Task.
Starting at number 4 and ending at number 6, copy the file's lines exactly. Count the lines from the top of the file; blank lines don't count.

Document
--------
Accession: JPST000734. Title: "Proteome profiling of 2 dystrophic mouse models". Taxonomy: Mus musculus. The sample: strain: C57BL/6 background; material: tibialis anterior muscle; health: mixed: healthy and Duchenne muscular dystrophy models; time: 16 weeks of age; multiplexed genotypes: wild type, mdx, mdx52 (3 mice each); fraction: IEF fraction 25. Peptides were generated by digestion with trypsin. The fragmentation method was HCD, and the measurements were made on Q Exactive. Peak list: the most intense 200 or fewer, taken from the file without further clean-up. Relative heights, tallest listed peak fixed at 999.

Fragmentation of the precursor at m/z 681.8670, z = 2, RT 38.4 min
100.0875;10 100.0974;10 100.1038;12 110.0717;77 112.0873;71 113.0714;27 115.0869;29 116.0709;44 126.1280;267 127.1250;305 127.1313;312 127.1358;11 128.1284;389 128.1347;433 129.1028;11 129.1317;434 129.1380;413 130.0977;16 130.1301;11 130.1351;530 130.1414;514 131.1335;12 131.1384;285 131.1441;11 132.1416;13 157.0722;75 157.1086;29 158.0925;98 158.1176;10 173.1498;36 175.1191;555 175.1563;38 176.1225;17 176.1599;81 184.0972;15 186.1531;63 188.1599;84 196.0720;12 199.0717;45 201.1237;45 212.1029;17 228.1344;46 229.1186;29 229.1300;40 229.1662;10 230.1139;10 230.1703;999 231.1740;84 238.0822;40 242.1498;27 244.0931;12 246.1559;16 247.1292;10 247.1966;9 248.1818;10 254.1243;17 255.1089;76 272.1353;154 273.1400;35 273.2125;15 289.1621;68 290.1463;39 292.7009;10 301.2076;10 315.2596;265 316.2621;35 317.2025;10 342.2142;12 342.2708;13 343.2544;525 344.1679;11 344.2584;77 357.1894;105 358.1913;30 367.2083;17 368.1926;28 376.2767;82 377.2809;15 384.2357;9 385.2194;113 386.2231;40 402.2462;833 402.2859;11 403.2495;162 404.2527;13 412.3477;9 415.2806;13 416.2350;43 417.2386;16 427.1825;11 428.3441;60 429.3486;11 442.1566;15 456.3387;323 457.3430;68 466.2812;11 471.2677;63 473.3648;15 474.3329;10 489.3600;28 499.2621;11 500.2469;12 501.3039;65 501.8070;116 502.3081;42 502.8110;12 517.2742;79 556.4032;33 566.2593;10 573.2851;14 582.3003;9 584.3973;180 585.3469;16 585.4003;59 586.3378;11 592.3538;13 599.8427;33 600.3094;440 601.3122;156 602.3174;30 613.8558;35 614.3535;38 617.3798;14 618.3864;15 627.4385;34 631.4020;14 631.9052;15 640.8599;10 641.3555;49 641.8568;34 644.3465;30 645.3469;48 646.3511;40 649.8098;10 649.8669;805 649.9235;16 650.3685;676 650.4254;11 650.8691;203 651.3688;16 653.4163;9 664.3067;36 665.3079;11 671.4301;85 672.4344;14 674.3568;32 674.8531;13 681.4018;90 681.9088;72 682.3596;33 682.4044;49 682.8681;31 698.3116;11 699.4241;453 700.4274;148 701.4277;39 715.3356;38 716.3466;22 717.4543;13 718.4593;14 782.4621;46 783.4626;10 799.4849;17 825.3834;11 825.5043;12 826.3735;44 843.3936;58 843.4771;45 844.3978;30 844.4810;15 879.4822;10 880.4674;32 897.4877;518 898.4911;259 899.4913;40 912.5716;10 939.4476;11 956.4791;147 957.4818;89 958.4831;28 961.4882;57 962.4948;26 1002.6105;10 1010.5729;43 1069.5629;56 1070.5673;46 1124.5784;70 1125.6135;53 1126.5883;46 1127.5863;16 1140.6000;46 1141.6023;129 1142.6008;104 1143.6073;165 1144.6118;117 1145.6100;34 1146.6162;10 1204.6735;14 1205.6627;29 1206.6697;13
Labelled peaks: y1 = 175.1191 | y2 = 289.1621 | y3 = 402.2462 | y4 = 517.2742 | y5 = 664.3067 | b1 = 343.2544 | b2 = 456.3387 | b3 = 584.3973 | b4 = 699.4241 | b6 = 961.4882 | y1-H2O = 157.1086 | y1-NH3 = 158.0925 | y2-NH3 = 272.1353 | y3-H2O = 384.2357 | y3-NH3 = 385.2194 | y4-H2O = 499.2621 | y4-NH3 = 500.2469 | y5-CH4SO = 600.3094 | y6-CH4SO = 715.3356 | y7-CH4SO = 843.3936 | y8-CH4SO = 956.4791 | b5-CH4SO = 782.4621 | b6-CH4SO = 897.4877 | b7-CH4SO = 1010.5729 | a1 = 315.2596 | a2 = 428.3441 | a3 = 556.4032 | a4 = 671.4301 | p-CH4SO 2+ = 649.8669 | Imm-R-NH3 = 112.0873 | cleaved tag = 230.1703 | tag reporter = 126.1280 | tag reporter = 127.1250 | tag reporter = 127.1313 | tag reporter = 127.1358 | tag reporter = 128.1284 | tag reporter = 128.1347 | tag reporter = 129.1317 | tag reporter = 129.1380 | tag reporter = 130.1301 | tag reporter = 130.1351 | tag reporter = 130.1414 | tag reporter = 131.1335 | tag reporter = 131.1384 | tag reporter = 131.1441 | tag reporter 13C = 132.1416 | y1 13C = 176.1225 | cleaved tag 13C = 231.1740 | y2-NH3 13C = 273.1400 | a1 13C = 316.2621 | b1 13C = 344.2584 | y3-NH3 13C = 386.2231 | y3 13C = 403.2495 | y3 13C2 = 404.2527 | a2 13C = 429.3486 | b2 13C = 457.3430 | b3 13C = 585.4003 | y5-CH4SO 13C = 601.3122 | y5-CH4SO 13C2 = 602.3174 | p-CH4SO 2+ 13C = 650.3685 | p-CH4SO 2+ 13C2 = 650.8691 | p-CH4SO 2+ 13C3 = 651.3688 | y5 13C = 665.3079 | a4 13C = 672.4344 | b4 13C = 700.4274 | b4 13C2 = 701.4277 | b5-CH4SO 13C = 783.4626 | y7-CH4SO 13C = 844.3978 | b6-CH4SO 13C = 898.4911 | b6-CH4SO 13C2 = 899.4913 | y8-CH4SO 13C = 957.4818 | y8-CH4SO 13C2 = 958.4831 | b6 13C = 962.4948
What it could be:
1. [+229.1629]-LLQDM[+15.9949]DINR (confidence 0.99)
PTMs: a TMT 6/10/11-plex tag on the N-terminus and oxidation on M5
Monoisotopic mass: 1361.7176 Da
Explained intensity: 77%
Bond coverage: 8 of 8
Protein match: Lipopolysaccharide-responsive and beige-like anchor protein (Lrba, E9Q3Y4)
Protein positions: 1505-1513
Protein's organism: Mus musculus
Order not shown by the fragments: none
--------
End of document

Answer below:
Labelled peaks: y1 = 175.1191 | y2 = 289.1621 | y3 = 402.2462 | y4 = 517.2742 | y5 = 664.3067 | b1 = 343.2544 | b2 = 456.3387 | b3 = 584.3973 | b4 = 699.4241 | b6 = 961.4882 | y1-H2O = 157.1086 | y1-NH3 = 158.0925 | y2-NH3 = 272.1353 | y3-H2O = 384.2357 | y3-NH3 = 385.2194 | y4-H2O = 499.2621 | y4-NH3 = 500.2469 | y5-CH4SO = 600.3094 | y6-CH4SO = 715.3356 | y7-CH4SO = 843.3936 | y8-CH4SO = 956.4791 | b5-CH4SO = 782.4621 | b6-CH4SO = 897.4877 | b7-CH4SO = 1010.5729 | a1 = 315.2596 | a2 = 428.3441 | a3 = 556.4032 | a4 = 671.4301 | p-CH4SO 2+ = 649.8669 | Imm-R-NH3 = 112.0873 | cleaved tag = 230.1703 | tag reporter = 126.1280 | tag reporter = 127.1250 | tag reporter = 127.1313 | tag reporter = 127.1358 | tag reporter = 128.1284 | tag reporter = 128.1347 | tag reporter = 129.1317 | tag reporter = 129.1380 | tag reporter = 130.1301 | tag reporter = 130.1351 | tag reporter = 130.1414 | tag reporter = 131.1335 | tag reporter = 131.1384 | tag reporter = 131.1441 | tag reporter 13C = 132.1416 | y1 13C = 176.1225 | cleaved tag 13C = 231.1740 | y2-NH3 13C = 273.1400 | a1 13C = 316.2621 | b1 13C = 344.2584 | y3-NH3 13C = 386.2231 | y3 13C = 403.2495 | y3 13C2 = 404.2527 | a2 13C = 429.3486 | b2 13C = 457.3430 | b3 13C = 585.4003 | y5-CH4SO 13C = 601.3122 | y5-CH4SO 13C2 = 602.3174 | p-CH4SO 2+ 13C = 650.3685 | p-CH4SO 2+ 13C2 = 650.8691 | p-CH4SO 2+ 13C3 = 651.3688 | y5 13C = 665.3079 | a4 13C = 672.4344 | b4 13C = 700.4274 | b4 13C2 = 701.4277 | b5-CH4SO 13C = 783.4626 | y7-CH4SO 13C = 844.3978 | b6-CH4SO 13C = 898.4911 | b6-CH4SO 13C2 = 899.4913 | y8-CH4SO 13C = 957.4818 | y8-CH4SO 13C2 = 958.4831 | b6 13C = 962.4948
What it could be:
1. [+229.1629]-LLQDM[+15.9949]DINR (confidence 0.99)